When Judicial Process itself becomes a Punishment


  • September 1, 2019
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The dictum of ‘natural justice’ that not a single innocent should be punished – is vanishing into thin air in gathering gales of fascism. Professor GN Saibaba is fighting death languishing in a dark and dingy cell, unable to procure legitimate medical requirements. Thousands of Adivasis are rotting behind the high walls of prison. While those actually involved in bomb explosions, murders and genocides, are coming out from within prison walls to be honoured with felicitations. Some are being given chance to be Parliamentarians too. Is India’s political power dictating what and how justice should be? Asks P. Varalakshmi.

 

Exactly a year ago, on 28th August, the Maharashtra police conducted countrywide raids on the residences of about ten intellectuals and took Varavara Rao, Sudha Bharawaj, Gautam Navlakha, Arun Feriera and Vernon Gonsalves into custody. The court postponed the arrest of Gautam Navlakha. The rest were sent to Yerawada (Pune) jail. But the arrest threat on Gautam Navlakha, Anand Teltumbe and Father Stan Swamy, still perilously hangs like a Damocles’ sword. A 79-years old revolutionary writer, a social activist, reputed lawyer of the common masses, journalist, University professors, a melange of intellectuals with disparate backgrounds, became a common target of the state’s wrath. The country stood agape with disbelief and dismay, when the news was flashed that these intellectuals conspired to assassinate Prime Minister Modi. This ‘revelation’ by the Maharashtra Police, created a consternation. From this date began the saga of struggle of these public intellectuals to get bail, in the face of wild allegations of the behemoth state.

 

A petition was filed in the Apex Court, and later in 4 High Courts of the concerned states. Finally it was in the Pune Sessions Court, where the unprecedented drama was staged, and is still unfolding, creating a history of sorts in Indian legal history.

 

The cumulative endeavors for bail from top to bottom and vice versa resulted in zilch, zip and nada! Now the trial is supposed to have begun. Truth is that the case has not moved a bit. A year has fallen behind this infamous case, before trial could even begin. These illustrious intellectuals with impeccable integrity, who are sensitive to the concerns of the common people, are meanwhile languishing in jail in terrible conditions. The court is averse to pleas for bail. Many restrictions have been put in place regarding visits of the near and dear ones. A friend of Sudha Bharadwaj was detained for a whole day and was harassed by police when she came to visit her. Ranganath Bharadwaj, father of Sudha, an eminent economist passed away. Sudha was allowed on parole to pay last respects to her departed father. Even there, the police created ugly scenes when her relatives were sharing grief with her, marring the somber occasion. Sudha Bharadwaj had abnegated her American citizenship, abandoned comforts and chose a spartan life among the working class people of Chhattisgarh. While Corporate counsels are earning crores, she became a people’s lawyer to serve the poor and marginalised.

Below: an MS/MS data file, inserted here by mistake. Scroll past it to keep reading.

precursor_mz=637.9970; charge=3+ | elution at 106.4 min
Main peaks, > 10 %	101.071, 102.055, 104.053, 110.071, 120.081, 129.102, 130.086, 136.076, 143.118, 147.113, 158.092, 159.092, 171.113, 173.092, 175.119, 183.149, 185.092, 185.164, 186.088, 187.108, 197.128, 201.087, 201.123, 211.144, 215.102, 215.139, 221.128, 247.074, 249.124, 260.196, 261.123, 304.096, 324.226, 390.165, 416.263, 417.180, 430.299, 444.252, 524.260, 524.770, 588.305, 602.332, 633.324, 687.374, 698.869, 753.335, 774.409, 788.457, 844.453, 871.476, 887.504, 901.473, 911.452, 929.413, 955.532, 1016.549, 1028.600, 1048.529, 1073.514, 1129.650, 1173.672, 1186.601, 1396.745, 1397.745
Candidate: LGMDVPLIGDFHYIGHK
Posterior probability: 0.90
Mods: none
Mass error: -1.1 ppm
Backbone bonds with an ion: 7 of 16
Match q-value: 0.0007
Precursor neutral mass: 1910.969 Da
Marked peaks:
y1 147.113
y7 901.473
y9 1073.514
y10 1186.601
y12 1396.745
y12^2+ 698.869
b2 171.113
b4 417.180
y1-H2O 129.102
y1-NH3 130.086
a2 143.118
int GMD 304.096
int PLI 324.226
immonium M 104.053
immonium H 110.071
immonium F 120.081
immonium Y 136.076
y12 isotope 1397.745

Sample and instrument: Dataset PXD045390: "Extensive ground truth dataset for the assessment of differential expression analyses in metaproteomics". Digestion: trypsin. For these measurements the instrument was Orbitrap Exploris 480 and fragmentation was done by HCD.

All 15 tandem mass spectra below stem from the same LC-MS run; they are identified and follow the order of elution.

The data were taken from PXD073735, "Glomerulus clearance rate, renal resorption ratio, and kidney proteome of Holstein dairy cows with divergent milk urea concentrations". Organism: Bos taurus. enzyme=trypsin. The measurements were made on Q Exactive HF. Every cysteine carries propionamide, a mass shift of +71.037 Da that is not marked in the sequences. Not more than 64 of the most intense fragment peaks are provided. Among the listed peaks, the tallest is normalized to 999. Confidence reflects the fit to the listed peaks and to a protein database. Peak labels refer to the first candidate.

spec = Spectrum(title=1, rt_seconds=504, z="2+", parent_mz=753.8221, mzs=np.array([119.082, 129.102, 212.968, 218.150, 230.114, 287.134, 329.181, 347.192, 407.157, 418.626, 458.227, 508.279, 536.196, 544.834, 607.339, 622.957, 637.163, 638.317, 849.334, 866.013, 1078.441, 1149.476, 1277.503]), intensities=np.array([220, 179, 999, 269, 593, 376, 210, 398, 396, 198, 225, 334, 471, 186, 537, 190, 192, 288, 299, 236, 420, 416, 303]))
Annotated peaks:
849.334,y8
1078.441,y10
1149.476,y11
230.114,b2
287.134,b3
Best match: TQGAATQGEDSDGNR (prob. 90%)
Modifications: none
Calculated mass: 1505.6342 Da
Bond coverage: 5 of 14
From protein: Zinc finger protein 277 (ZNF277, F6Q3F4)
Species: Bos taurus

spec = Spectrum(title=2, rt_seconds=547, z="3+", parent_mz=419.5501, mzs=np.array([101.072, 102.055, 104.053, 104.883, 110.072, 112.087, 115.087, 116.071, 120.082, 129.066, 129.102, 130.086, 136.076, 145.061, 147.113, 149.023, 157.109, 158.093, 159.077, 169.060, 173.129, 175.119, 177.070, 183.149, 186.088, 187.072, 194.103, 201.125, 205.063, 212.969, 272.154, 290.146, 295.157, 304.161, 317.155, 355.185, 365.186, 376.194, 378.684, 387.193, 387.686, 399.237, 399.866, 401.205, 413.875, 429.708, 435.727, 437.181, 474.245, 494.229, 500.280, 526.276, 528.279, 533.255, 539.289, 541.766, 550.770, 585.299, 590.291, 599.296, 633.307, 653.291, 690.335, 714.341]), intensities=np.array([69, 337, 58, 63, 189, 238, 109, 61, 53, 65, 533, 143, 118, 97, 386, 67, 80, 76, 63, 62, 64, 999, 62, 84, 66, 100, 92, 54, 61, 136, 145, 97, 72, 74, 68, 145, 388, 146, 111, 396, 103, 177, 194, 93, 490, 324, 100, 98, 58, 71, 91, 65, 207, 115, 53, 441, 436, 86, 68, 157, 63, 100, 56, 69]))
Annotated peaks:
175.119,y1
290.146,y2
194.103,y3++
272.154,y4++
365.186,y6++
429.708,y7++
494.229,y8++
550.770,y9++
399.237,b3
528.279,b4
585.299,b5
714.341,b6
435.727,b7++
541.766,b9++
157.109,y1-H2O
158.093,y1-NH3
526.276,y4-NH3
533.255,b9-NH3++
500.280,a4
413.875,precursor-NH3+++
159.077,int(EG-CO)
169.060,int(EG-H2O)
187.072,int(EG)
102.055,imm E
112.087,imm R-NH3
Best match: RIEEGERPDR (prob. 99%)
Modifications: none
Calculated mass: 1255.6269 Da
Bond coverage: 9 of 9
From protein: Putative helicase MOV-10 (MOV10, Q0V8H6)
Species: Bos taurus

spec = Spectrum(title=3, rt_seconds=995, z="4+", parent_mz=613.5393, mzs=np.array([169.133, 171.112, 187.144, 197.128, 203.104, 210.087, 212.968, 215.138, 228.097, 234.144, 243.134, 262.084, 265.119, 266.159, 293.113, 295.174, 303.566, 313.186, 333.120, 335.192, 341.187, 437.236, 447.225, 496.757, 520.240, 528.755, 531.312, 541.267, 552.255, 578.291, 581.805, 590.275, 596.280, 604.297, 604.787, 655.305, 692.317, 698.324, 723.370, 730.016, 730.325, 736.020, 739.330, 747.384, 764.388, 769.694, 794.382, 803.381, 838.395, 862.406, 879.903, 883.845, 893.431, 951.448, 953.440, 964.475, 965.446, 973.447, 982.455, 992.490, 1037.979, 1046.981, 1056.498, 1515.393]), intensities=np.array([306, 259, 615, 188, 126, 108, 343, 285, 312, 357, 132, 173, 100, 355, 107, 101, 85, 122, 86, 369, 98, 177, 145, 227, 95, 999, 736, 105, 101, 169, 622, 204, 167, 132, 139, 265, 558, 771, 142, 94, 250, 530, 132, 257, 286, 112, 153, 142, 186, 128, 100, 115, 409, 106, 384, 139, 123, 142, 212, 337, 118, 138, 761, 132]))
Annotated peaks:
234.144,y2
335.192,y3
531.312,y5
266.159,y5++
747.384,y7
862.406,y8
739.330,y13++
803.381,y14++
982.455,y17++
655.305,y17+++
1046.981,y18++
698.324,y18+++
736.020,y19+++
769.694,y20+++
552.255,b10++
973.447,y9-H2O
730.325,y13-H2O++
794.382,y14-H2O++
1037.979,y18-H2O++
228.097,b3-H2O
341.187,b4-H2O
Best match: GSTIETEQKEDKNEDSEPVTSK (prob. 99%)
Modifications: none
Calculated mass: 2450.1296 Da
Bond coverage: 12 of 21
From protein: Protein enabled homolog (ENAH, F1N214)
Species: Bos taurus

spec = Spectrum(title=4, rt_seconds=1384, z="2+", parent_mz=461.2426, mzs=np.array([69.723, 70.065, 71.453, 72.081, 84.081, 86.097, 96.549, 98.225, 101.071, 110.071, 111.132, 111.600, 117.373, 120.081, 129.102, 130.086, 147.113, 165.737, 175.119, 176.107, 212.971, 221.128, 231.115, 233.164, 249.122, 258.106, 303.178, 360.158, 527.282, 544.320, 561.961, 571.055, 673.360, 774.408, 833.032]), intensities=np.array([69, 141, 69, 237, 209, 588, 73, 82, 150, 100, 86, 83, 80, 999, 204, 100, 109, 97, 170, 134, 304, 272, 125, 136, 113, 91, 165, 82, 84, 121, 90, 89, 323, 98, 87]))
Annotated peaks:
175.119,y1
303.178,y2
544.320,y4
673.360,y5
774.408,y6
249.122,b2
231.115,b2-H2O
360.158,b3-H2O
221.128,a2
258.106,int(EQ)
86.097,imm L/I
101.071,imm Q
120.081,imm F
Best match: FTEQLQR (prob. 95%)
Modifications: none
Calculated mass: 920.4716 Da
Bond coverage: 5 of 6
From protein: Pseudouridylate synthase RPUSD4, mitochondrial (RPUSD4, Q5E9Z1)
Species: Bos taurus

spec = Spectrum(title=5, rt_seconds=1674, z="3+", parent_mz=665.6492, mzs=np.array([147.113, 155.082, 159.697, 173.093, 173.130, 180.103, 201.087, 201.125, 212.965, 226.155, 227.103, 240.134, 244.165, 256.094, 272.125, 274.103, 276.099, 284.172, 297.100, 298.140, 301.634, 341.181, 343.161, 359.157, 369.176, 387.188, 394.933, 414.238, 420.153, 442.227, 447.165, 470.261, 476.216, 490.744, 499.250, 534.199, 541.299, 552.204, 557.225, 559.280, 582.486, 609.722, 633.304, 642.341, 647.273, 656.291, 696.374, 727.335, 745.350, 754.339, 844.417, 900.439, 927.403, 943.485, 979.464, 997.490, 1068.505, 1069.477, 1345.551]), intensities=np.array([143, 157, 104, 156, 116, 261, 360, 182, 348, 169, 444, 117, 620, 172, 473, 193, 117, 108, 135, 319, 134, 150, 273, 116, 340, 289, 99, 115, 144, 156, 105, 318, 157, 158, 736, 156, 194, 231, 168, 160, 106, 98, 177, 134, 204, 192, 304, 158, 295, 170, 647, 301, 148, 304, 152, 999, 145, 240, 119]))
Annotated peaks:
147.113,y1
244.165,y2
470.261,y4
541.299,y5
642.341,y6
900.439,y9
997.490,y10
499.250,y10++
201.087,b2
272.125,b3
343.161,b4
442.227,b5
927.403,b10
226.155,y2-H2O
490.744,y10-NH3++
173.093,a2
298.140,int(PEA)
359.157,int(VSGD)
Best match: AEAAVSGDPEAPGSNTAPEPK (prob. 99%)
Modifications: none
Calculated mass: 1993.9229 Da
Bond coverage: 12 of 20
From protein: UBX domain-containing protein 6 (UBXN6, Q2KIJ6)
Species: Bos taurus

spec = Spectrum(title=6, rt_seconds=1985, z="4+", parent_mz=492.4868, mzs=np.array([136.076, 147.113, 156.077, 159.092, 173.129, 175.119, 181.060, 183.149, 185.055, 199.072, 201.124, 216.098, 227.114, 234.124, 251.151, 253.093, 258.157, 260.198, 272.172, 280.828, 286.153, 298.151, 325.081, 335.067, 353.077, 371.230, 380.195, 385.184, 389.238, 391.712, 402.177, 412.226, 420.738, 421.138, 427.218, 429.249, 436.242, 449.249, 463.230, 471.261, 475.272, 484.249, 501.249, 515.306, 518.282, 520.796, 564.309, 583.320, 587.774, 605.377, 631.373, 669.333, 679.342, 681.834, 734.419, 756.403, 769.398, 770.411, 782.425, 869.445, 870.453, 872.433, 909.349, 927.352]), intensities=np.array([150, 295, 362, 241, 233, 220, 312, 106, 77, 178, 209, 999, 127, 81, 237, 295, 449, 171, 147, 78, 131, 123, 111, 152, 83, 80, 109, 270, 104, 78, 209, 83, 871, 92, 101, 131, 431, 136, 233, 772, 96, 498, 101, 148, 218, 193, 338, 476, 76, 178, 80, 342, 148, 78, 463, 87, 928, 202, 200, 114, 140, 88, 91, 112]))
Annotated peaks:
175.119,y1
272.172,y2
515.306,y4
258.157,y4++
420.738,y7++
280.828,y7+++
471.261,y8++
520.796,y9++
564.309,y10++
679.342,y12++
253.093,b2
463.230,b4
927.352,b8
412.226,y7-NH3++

Surendra Gadling is another people’s advocate. Even in the prison he is taking care of the poor prisoners’ legal issues. Hundreds of files are lying on the table in his Nagpur’s office awaiting his release. Mahesh Raut is conducting his research on Adivasi societies. During the last Lok Sabha elections, adivasis from his field of research demanded the candidates for Mahesh’s release. A voluminous book could be penned on all these political prisoners. VaraVara Rao, affectionately known as VV, has been one of the epitomes of people’s voices. His current prison stint is, as if it were a life time achievement award by a vengeful state, for his six decades of revolutionary activity. An unforgettable trophy for a man who made revolutionary politics and philosophy his second nature. In his long march of this treacherous course, he faced many hardships with a smiling face. His courage reflects the brave hearts of the fighting masses. As if to double the state’s efforts to continue to keep him in confinement, he was slapped with two more cases. One in Gadchiroli, and another in Pavgada – a bordering town between Karnataka and Andhra Pradesh. In 2005, six jawans of KSRP and two others were killed by Maoists, in what was dubbed as a retaliatory action against the killing of Saket Rajan, a Maoist leader of Karnataka. VV’s frail body shows his growing age, but gritty smile revealed his staunch optimism against all odds. Hundreds of villagers came to the court in Pavgada amidst high security to have at least a distant glimpse of their beloved poet and writer.